Anyone who has been to an office Christmas party has witnessed some pretty interesting dance moves, but a dysfunctional dance? That's how e-business consultant Craig Ballance describes the relationship between IT and business.
He says there is a perpetual disconnect between the two groups largely because IT hasn't learnt to say No.
IT has been branded the passive-aggressive, allowing business managers to request technology that doesn't make sense for the company. It could be a doomed decision, failure guaranteed, yet IT blindly moves ahead with the project anyway.
Poor old IT will work overtime trying to make the decision right, attempt miracles to make it work, anything, before it all comes crashing down and the sorry mistake is realized. Sound familiar?
Try and recall the number of times a problem could have been averted with a simple No and Ballance's colourful assessment doesn't seem so unusual.
Ever accepted a project built on ill-defined business processes? Sure you have, then it is a struggle to deliver with impossible deliverables. It is this blind acceptance of business demands that contributes to perceptions that IT doesn't deliver.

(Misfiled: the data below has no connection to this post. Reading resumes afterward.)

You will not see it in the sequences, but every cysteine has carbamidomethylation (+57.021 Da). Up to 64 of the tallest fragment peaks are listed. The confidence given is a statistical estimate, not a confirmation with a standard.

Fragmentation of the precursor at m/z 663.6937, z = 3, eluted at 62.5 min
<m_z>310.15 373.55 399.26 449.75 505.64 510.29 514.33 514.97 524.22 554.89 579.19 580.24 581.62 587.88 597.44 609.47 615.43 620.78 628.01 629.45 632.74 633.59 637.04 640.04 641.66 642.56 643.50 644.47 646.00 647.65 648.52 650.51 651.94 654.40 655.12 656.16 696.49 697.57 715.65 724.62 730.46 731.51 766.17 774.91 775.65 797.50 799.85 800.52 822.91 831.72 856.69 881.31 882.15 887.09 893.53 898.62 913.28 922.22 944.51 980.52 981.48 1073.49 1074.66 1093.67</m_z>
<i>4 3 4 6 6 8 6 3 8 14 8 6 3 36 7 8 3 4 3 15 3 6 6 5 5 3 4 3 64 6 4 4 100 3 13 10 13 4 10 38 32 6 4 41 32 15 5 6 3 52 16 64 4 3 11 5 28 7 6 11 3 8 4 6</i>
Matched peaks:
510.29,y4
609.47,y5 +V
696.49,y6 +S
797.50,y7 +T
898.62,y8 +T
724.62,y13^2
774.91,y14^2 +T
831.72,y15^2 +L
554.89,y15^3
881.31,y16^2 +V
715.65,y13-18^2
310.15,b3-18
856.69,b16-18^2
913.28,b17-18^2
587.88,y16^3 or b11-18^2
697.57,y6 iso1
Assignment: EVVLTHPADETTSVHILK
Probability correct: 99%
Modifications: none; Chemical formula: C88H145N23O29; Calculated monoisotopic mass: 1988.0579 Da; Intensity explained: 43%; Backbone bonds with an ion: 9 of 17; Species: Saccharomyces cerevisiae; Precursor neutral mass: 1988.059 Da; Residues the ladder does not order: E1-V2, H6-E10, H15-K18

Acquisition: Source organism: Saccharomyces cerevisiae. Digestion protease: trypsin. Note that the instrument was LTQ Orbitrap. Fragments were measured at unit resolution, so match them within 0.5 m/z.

So why is IT so willing to accept such a raw deal? Firstly, it has a lot to do with corporate dynamics where the confident sales exec, blinded by his own brilliance, dominates the decision-making process.
He or she can be far more persuasive and outspoken; qualities that IT desperately needs to acquire to become a trusted advisor to the CEO. Traditionally, IT has been at the bottom of the corporate food chain, usually below finance, marketing or sales.
Sure the hierarchy is changing, but it will take a far more assertive IT to really stand up and be counted and, more importantly, be heard. If you are going to dance then put your best foot forward, it's time to take the lead.
In the boardroom or at the next office Christmas party it will be IT stepping up to the podium and shaking their thang.
It is the dance of destiny. Send e-mails to firstname.lastname@example.org